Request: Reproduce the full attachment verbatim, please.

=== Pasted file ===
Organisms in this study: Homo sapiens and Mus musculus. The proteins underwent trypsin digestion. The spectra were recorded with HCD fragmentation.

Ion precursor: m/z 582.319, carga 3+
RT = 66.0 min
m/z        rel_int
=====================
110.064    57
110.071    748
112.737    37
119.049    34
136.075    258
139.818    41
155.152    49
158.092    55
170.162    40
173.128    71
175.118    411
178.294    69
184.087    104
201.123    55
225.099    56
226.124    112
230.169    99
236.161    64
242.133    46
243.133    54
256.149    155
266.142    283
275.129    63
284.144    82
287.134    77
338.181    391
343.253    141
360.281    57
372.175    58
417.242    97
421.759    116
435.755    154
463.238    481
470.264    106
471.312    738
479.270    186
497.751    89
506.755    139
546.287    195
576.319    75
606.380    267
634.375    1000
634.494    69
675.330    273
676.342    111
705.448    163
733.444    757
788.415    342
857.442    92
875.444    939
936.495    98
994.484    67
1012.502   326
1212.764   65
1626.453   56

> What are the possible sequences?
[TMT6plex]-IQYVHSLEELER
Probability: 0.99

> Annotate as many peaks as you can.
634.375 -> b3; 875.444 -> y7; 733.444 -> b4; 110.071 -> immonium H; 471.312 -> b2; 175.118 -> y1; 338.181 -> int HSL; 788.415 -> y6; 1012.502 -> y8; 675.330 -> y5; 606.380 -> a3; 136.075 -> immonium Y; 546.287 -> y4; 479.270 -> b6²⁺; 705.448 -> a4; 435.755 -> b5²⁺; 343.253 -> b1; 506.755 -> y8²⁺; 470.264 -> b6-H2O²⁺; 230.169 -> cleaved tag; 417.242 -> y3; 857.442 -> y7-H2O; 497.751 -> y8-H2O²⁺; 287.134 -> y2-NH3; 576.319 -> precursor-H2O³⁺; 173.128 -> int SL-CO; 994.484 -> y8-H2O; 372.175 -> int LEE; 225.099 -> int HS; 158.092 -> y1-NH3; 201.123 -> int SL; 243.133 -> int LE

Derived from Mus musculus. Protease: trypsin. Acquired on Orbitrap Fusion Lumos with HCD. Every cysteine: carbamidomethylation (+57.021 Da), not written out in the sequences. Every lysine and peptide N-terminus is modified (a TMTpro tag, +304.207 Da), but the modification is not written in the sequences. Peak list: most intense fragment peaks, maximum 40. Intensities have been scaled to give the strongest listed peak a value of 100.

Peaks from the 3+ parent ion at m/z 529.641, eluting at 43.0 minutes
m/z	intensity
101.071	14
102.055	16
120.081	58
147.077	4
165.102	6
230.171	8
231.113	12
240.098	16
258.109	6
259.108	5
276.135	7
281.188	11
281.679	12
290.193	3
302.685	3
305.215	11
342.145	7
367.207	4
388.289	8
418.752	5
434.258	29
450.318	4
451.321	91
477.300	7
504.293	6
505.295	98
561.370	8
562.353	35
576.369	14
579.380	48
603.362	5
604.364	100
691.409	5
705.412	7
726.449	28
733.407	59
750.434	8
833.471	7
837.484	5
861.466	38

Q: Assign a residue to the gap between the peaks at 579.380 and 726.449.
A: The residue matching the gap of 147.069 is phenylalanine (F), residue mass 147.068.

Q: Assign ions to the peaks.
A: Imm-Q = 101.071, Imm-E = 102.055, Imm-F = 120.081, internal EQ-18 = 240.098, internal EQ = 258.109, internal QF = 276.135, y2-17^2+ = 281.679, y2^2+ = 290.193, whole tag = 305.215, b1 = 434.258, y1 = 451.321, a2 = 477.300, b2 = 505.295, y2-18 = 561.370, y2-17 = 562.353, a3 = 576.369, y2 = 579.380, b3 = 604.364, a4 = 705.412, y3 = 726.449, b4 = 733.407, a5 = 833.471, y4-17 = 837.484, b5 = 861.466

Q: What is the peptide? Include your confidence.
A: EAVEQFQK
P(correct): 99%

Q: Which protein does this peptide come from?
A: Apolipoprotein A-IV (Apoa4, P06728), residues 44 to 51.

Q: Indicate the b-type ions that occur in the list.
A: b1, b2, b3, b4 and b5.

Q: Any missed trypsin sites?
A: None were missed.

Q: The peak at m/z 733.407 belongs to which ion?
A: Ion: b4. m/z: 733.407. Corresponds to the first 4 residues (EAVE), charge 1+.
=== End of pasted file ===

Organisms in this study: Homo sapiens and Mus musculus. The proteins underwent trypsin digestion. The spectra were recorded with HCD fragmentation.

Ion precursor: m/z 582.319, carga 3+
RT = 66.0 min
m/z        rel_int
=====================
110.064    57
110.071    748
112.737    37
119.049    34
136.075    258
139.818    41
155.152    49
158.092    55
170.162    40
173.128    71
175.118    411
178.294    69
184.087    104
201.123    55
225.099    56
226.124    112
230.169    99
236.161    64
242.133    46
243.133    54
256.149    155
266.142    283
275.129    63
284.144    82
287.134    77
338.181    391
343.253    141
360.281    57
372.175    58
417.242    97
421.759    116
435.755    154
463.238    481
470.264    106
471.312    738
479.270    186
497.751    89
506.755    139
546.287    195
576.319    75
606.380    267
634.375    1000
634.494    69
675.330    273
676.342    111
705.448    163
733.444    757
788.415    342
857.442    92
875.444    939
936.495    98
994.484    67
1012.502   326
1212.764   65
1626.453   56

> What are the possible sequences?
[TMT6plex]-IQYVHSLEELER
Probability: 0.99

> Annotate as many peaks as you can.
634.375 -> b3; 875.444 -> y7; 733.444 -> b4; 110.071 -> immonium H; 471.312 -> b2; 175.118 -> y1; 338.181 -> int HSL; 788.415 -> y6; 1012.502 -> y8; 675.330 -> y5; 606.380 -> a3; 136.075 -> immonium Y; 546.287 -> y4; 479.270 -> b6²⁺; 705.448 -> a4; 435.755 -> b5²⁺; 343.253 -> b1; 506.755 -> y8²⁺; 470.264 -> b6-H2O²⁺; 230.169 -> cleaved tag; 417.242 -> y3; 857.442 -> y7-H2O; 497.751 -> y8-H2O²⁺; 287.134 -> y2-NH3; 576.319 -> precursor-H2O³⁺; 173.128 -> int SL-CO; 994.484 -> y8-H2O; 372.175 -> int LEE; 225.099 -> int HS; 158.092 -> y1-NH3; 201.123 -> int SL; 243.133 -> int LE

Derived from Mus musculus. Protease: trypsin. Acquired on Orbitrap Fusion Lumos with HCD. Every cysteine: carbamidomethylation (+57.021 Da), not written out in the sequences. Every lysine and peptide N-terminus is modified (a TMTpro tag, +304.207 Da), but the modification is not written in the sequences. Peak list: most intense fragment peaks, maximum 40. Intensities have been scaled to give the strongest listed peak a value of 100.

Peaks from the 3+ parent ion at m/z 529.641, eluting at 43.0 minutes
m/z	intensity
101.071	14
102.055	16
120.081	58
147.077	4
165.102	6
230.171	8
231.113	12
240.098	16
258.109	6
259.108	5
276.135	7
281.188	11
281.679	12
290.193	3
302.685	3
305.215	11
342.145	7
367.207	4
388.289	8
418.752	5
434.258	29
450.318	4
451.321	91
477.300	7
504.293	6
505.295	98
561.370	8
562.353	35
576.369	14
579.380	48
603.362	5
604.364	100
691.409	5
705.412	7
726.449	28
733.407	59
750.434	8
833.471	7
837.484	5
861.466	38

Q: Assign a residue to the gap between the peaks at 579.380 and 726.449.
A: The residue matching the gap of 147.069 is phenylalanine (F), residue mass 147.068.

Q: Assign ions to the peaks.
A: Imm-Q = 101.071, Imm-E = 102.055, Imm-F = 120.081, internal EQ-18 = 240.098, internal EQ = 258.109, internal QF = 276.135, y2-17^2+ = 281.679, y2^2+ = 290.193, whole tag = 305.215, b1 = 434.258, y1 = 451.321, a2 = 477.300, b2 = 505.295, y2-18 = 561.370, y2-17 = 562.353, a3 = 576.369, y2 = 579.380, b3 = 604.364, a4 = 705.412, y3 = 726.449, b4 = 733.407, a5 = 833.471, y4-17 = 837.484, b5 = 861.466

Q: What is the peptide? Include your confidence.
A: EAVEQFQK
P(correct): 99%

Q: Which protein does this peptide come from?
A: Apolipoprotein A-IV (Apoa4, P06728), residues 44 to 51.

Q: Indicate the b-type ions that occur in the list.
A: b1, b2, b3, b4 and b5.

Q: Any missed trypsin sites?
A: None were missed.

Q: The peak at m/z 733.407 belongs to which ion?
A: Ion: b4. m/z: 733.407. Corresponds to the first 4 residues (EAVE), charge 1+.